“Get Dressed!”  How to Modify Your Child’s Dressing Routine  is part of a year-long blog hop called Functional Skills for Kids.  Each month, I will be working with other pediatric OTs and PTs to post on different developmental topics that impact functional skills for kids. I’m so honored to be working with some amazing pediatric bloggers to bring you a well-rounded blog hop that will ultimately result in a BOOK!

*This post contains affiliate links

This series will be a wonderful resource for parents, teachers, and therapists to learn about all the different activities a child performs each day.  Every month, each therapist will discuss different aspects of functional skills.  Each childhood function will be broken down into developmental timelines, fine motor considerations, gross motor considerations, sensory considerations, visual perceptual considerations, accommodations and modifications, activity ideas, and more.

April’s topic in the  “Functional Skills for Kids” blog hop is DRESSING, so check out the landing page for the rest of our posts and information on all things related to “Getting Dressed!”

#functionforkids

WHEN SHOULD A CHILD LEARN HOW TO GET DRESSED?

Continue reading

Please like & share:
Play and attention

Using Play to Increase Attention

#FunctionalSkillsForKids

*This post contains affiliate links

This month’s topic in the  “Functional Skills for Kids” blog hop is PLAY, so check out the landing page for the rest of our posts and information on all things related to play skills!

what is play?

Play is defined as an activity that a person engages in for recreation and enjoyment.   For children, play is crucial to their development and learning. A child’s primary occupation is to play, learn, and socialize  (AOTA, 2015).     As a child plays, they develop the ability to problem solve, learn new skills, and use coordination and motor skills.   (AOTA, 2011).    It is important to remember that children learn best when they play with toys that are geared towards their developmental level  (raisingchildren.net).   Encouraging play with toys that are above your child’s developmental levels can lead to frustration and distraction.  

why is PLAY important for children to learn?

Play is an important component of childhood learning.  It fosters the development of motor skills, teaches children how to use their bodies, and helps children learn about the world around them.    When a child “plays”, it can be a structured game with rules such as kickball, free play (building with blocks), or engaging with a toy or another person.   Although play is perceived as “fun”, it is also a vital part of childhood development.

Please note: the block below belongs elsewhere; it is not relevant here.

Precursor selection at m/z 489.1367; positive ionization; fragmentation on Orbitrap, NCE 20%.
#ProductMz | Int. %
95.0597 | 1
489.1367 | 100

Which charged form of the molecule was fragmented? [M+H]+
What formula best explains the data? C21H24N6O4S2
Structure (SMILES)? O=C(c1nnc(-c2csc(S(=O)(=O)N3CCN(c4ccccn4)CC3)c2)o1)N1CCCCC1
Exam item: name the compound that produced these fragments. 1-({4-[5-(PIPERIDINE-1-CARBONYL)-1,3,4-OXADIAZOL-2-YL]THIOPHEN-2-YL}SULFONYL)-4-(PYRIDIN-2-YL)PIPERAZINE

For example, an infant may “play” by cooing and giggling with mommy.  That baby is developing the ability to make eye contact, socialize, and form a relationship.   A toddler may play with blocks or toy trains.  He is developing the ability to use his two hands together to connect the blocks, visual skills to line them up properly, and imagination to decide what he wants to build.  As he plays on the floor with his train, he is crawling on all fours, using his body to bear weight,  and using eye-hand coordination to keep his train on the track.  A school-age child plays a board game with a friend.  Although socializing and forming a friendship with a peer, he is also learning to follow rules, take turns, and cope with losing/ or learning to be a good sport.

As children grow older, the activities they participate in as “Play” activities change.  So do the benefits and acquired skills of the activity they are engaging in.

When a child’s attention limits his ability to play for extended periods of time, it also interferes with his ability to develop the skills that naturally emerge from playtime.   So, as you can see, PLAY IS VERY IMPORTANT!

Continue reading

Please like & share:

Puzzle Art Therapy

 

 

 

I always say how much I love being an OT. I also love to learn. I’ve been so lucky that  I’m still energized and excited about my profession.

However….. sometimes you need to shake things up a bit.

Last year, I became certified in PuzzleArt Therapy Systems, a form of therapy that combines Perceptual, Oculomotor, Binocular and PuzzleArt Therapy Sensory protocols using hands-on art.   I’ve always been interested in the vision aspect of Occupational Therapy, so I was really eager to learn new ways to incorporate PuzzleArt Therapy into my Occupational Therapy sessions.

PuzzleART2

Professionals learning how to assess visual tracking, convergence, divergence, and accommodation

What is PuzzleArt Therapy?  PuzzleArt Therapy is a program designed to assess and remediate problems with visual motor integration, visual perceptual skills, oculomotor skills, etc.

The course is taught by International  PuzzleArtist Alli Berman and Dr. Susan Fisher, a respected Optometrist in Westbury, NY.  Occupational Therapists Linda Telford and Serena Zeidler also helped to design the materials to give a therapist’s perspective on the program.

If you are an OT, this course is accredited by NYSOTA and NBCOT.  You can get a certification in PuzzleArt Therapy Systems while getting your CEU’s all in one day.

Continue reading

Please like & share: